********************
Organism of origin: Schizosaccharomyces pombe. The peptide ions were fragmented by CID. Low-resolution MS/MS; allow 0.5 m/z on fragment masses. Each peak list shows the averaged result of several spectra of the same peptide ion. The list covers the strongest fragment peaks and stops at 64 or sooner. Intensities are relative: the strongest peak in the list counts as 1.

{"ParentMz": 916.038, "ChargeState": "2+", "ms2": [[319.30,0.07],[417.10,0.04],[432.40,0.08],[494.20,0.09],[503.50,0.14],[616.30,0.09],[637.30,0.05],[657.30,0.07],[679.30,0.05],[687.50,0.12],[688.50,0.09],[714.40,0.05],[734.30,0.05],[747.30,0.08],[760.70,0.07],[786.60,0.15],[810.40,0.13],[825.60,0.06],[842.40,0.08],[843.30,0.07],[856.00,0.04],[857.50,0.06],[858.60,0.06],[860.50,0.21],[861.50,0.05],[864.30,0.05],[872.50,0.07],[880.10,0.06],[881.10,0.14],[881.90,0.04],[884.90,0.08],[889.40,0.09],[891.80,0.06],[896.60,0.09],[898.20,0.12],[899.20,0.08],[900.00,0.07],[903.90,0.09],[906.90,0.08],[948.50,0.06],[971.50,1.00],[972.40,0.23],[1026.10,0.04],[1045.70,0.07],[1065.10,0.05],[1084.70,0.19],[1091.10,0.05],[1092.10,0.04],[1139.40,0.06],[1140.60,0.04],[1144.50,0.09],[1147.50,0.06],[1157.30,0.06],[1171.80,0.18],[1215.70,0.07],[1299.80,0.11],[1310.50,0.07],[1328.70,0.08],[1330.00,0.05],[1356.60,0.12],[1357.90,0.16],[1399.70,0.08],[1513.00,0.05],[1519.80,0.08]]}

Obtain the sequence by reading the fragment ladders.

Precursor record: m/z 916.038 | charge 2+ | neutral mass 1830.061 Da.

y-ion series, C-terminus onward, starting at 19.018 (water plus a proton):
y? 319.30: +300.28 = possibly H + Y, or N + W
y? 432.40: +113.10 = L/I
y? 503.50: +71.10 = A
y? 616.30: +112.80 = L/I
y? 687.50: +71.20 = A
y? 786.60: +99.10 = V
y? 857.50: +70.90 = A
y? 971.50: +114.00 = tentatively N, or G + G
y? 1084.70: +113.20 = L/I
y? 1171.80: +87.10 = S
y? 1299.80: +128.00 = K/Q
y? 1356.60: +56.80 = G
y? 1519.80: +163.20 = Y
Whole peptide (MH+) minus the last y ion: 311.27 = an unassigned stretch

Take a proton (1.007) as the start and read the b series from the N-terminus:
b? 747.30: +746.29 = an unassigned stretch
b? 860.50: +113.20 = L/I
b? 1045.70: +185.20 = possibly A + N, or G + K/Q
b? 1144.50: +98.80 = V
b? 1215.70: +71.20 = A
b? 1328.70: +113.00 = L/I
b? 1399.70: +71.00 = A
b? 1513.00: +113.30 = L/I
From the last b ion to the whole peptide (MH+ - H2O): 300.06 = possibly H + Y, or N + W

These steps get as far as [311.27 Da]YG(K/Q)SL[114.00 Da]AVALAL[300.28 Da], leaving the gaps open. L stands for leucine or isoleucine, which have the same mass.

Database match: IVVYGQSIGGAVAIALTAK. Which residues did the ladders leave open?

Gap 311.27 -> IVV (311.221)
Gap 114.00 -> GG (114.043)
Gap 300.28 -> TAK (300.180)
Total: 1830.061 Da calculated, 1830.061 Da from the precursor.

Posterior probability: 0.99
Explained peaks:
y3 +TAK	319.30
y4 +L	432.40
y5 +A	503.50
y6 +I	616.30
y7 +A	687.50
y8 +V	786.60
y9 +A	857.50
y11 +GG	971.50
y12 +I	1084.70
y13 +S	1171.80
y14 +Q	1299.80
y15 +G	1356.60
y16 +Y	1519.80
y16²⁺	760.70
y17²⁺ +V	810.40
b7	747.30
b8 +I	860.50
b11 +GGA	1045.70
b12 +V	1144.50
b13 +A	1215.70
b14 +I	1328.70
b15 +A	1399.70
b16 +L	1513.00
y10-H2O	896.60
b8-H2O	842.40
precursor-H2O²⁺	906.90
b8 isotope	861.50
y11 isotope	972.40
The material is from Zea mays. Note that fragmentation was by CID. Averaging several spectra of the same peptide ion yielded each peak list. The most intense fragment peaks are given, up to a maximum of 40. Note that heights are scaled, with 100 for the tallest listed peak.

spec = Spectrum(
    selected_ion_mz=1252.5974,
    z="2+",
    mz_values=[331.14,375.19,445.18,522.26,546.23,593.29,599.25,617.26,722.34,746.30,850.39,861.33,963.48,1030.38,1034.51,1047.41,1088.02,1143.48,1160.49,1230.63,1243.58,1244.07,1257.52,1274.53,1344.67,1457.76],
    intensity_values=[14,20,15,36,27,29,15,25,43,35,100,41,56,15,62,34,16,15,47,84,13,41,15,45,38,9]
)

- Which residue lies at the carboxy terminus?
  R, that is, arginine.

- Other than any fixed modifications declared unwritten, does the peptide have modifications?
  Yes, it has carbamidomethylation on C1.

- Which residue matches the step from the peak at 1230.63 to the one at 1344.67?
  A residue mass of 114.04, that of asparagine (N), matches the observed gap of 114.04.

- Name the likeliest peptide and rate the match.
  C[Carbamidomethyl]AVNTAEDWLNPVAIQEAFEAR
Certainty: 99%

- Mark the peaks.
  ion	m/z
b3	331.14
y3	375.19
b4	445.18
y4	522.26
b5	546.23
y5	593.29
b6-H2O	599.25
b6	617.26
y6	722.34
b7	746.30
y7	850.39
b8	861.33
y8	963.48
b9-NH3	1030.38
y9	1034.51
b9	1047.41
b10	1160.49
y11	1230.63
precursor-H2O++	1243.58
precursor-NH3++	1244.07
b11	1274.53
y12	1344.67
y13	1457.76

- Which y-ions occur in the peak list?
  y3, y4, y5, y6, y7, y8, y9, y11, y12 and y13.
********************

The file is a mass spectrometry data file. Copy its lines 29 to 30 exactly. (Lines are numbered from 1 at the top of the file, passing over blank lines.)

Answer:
From the last b ion to the whole peptide (MH+ - H2O): 300.06 = possibly H + Y, or N + W

These steps get as far as [311.27 Da]YG(K/Q)SL[114.00 Da]AVALAL[300.28 Da], leaving the gaps open. L stands for leucine or isoleucine, which have the same mass.